Anti Money Laundering Compliance
Anti-Money Laundering was put high on the agenda by the G7 group of countries in 1989 when they set up the Financial Action Task Force. The FATF set out the first version of its Anti-Money Laundering recommendations in 1990. Since September 11 AML has become more urgent and the FATF has added 9 special recommendations on Terrorist Financing. With 31 countries in the FATF and a number of clones (Caribbean FATF and Middle East and North Africa FATF) and a number of other bodies who espouse the same principles, this is an important topic for most, if not all, countries.
Money Laundering is the disguising of illicit funds to make them appear legitimate. Anti-Money Laundering sets out to ensure that no one with illicit funds is able to get them into the legitimate system and hide their true origin. This is done through ensuring that anyone handling a financial transaction knows who the client is (Know Your Customer – person or organisation) and then checks for suspicious transactions.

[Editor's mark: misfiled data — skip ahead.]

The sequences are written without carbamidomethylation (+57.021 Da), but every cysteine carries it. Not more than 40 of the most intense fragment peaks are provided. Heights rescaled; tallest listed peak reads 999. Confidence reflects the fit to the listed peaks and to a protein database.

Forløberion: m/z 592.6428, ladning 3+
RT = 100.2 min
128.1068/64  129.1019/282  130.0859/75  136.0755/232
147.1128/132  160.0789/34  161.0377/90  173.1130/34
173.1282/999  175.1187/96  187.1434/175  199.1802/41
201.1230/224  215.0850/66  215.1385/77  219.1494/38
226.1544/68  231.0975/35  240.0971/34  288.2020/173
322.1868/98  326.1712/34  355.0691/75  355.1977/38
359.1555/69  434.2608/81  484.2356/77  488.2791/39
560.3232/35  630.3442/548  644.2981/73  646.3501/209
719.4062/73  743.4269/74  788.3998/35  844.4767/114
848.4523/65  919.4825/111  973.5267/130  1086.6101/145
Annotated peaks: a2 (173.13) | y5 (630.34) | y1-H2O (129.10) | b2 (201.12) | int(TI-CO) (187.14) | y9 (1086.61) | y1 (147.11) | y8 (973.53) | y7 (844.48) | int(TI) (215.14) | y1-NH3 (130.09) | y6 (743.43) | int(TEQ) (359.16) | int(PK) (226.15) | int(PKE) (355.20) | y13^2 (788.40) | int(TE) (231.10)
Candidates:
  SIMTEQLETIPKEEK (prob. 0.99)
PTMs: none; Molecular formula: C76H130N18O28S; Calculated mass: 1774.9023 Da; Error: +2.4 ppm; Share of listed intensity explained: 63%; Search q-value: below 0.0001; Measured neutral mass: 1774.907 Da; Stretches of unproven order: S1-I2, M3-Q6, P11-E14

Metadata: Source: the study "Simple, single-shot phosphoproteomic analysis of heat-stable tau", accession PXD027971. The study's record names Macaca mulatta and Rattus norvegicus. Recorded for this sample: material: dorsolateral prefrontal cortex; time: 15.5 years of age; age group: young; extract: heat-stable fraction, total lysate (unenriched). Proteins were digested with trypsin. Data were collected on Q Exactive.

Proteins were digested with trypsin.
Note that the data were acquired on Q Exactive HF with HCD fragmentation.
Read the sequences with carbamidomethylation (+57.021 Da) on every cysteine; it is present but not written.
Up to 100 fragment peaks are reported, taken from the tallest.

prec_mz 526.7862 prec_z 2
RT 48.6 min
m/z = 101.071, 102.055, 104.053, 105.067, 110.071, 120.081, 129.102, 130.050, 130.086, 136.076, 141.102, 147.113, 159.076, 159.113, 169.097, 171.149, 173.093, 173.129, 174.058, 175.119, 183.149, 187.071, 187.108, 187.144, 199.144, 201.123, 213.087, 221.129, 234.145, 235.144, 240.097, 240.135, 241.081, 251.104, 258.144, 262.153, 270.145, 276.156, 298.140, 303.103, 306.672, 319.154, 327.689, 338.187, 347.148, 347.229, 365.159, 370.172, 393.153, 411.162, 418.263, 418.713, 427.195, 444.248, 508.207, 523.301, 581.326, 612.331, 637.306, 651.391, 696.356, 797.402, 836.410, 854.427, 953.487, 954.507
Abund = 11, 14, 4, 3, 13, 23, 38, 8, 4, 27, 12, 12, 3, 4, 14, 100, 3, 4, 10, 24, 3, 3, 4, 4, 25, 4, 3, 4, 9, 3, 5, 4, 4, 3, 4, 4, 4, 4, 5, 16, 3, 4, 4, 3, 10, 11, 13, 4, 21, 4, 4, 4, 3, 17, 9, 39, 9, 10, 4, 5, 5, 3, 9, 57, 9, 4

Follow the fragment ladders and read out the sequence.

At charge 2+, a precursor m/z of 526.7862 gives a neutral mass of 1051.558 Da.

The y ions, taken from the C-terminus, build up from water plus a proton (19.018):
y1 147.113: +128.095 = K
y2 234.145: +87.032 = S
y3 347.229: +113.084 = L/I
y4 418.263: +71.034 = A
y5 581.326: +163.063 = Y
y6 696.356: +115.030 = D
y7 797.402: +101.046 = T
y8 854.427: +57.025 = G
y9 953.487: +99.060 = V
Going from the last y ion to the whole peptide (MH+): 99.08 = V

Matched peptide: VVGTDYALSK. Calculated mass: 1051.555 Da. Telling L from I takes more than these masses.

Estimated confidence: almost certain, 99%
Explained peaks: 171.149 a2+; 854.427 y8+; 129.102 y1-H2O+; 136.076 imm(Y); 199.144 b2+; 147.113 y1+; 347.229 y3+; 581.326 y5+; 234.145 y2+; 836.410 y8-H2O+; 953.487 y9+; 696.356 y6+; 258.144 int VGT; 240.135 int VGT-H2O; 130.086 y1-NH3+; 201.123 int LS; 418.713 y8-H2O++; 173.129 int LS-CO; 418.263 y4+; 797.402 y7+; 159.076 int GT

Organisations have to ensure that they are following the regulations and laws of their country. Given that most are based on the FATF recommendations, most have to follow the same rules.
Taking on a new customer requires levels of identification, checks with external sources, decision based on the reply (may be a number or a code), a different set of rules for non face-to-face account setup, a different set of rules for foreigners.
Checking existing customers requires a different set of rules
Keeping updated with changes to customers requires its own set of rules
Transactions also need to be checked and “suspicious” ones forwarded to a responsible person
These are the types of procedures where Workflow can assist the company to ensure that it is complying with the law.
Who would need to use workflow for Anti Money laundering Compliance
Financial institutions (especially banks but also insurance companies, money service brokers (bureau de change, Western Union outlets), accountants, lawyers). The Central Bank. Financial regulators. Those who deal in large (>€15,000) cash transactions such as real estate agents.